So here goes my account.

The first Christmas Cheers took place sometime during the early phase of the Youth Encounter program of the Diocese of Virac. I have yet to determine the exact year, but it should either be within the last two years of the seventies or the onset of the eighties. So the Cheers would be like twenty-seven years old, quite older than what many would like to acknowledge. I attended the first regular batch of the YE (Youth Encounter; there were trial batches) that took place in a summer and by December of that year, we piloted the Christmas Cheers. A few days before the start of the misa-misa, Bishop Sorra called for a meeting of representatives from religious organizations (I attended for the YE). The agenda? To put together a sort of a night Christmas fair at the Cathedral patio. The idea was to have booths selling goodies or offering amusements around the area and hold programs to showcase local talents. The monsignor even suggested that the bahay-kubos at the plaza used for the agro-industrial fair during the town fiesta be borrowed to serve as booths in the Christmas fair. So we went to work. As for the YE booth, we borrowed the kubo of barangay Pajo because it was nearest to the patio and was relatively intact. Having been given permission by the barangay captain, the YE veterans, both male and female, carried the hut bayanihan-style from the plaza to the churchyard.

For the opening night, we didn’t have a full program as we do it now, but we had a colorful launching ceremony. Two kids dress as dolls (boy and girl) were wrapped inside a huge Christmas present box tied up with giant ribbon. Tio Goyeto Sarmiento, representing the Parish Pastoral Council did the honor of untying the box, and the two dolls popped out to the accompaniment of fun-fare music. Then they did a dance number. The few nights that featured programs came up with fun but modest fares compared to the present nightly extravaganzas.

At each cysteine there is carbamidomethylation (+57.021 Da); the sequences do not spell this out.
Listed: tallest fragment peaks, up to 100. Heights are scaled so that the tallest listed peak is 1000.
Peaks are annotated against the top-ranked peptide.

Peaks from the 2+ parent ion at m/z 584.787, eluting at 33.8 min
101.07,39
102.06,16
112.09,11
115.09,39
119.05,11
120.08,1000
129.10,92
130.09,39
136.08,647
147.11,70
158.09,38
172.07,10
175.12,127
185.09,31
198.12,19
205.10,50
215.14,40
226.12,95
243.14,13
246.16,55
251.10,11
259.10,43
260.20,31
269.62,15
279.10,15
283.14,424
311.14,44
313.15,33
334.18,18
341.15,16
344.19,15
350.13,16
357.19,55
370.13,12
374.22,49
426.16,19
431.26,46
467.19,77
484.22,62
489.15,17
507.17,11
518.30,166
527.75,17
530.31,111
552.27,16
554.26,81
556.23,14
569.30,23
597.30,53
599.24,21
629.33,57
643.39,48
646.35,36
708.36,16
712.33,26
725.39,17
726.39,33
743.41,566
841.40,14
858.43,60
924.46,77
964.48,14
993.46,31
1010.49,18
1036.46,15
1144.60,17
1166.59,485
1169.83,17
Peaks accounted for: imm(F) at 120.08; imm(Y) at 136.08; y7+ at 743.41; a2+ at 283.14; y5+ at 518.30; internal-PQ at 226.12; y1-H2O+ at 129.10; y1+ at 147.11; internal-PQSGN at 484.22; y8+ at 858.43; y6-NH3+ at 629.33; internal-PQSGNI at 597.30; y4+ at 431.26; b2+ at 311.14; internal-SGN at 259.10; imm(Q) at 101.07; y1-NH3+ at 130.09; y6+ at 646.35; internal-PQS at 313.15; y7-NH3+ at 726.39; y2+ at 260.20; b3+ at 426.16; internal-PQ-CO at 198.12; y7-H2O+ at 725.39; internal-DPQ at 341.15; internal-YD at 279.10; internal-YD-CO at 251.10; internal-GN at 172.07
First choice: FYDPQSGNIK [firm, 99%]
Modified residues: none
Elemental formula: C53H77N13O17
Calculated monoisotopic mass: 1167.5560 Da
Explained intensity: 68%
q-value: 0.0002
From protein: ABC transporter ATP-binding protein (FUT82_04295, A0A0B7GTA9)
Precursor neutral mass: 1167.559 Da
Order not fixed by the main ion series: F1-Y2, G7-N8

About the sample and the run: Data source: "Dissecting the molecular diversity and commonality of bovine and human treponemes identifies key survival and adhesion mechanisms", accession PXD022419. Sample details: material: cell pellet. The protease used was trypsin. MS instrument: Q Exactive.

As for our YE booth, we made hotcakes that indeed sold like hotcakes. No liquor then. No concessionaires that competed for slots through a raffle. There were only a handful of snack booths. And there were some fun booths too like the one of Hablon Dawani wherein Noli Rodrigueza installed a round pen with a number of ducks walking about inside, endlessly quacking. The thrill consisted of throwing wire rings on the fowls, for a fee of course. If you are able to shoot the ring round any of the ducks’ neck, you get a price.

Such simple joys the first Christmas Cheers offered. I cannot remember if it was sustained into the next year. Soon after, I would relocate to Manila for graduate schooling. What I did remember was coming home for the holidays and discovering that the merry-making event at the patio was on again, this time in much grander proportions. Then the rest is history. The Cheers continued to evolve up to its present form, way, way beyond what we could imagine during that pioneering year.

There is a lot to say about the Christmas Cheers as an expression of creativity and sense of community spirit of the Catandunganons. So let me repeat my appeal. Come forward and tell us your story about the Cheers. Anything. Any piece of anecdote or bit of information will be useful. The funny, the sad, the noble or the ridiculous. You may even contradict my assertions here as to the beginnings. On my part, I will continue seeking information around. Next Christmas season, hopefully, we will be able to come up with a fuller account of the Cheers, and of what it tells about us as a people. Meanwhile, cheers everyone for a fruitful New Year!

Email your comments and suggestions to: monxar@yahoo.com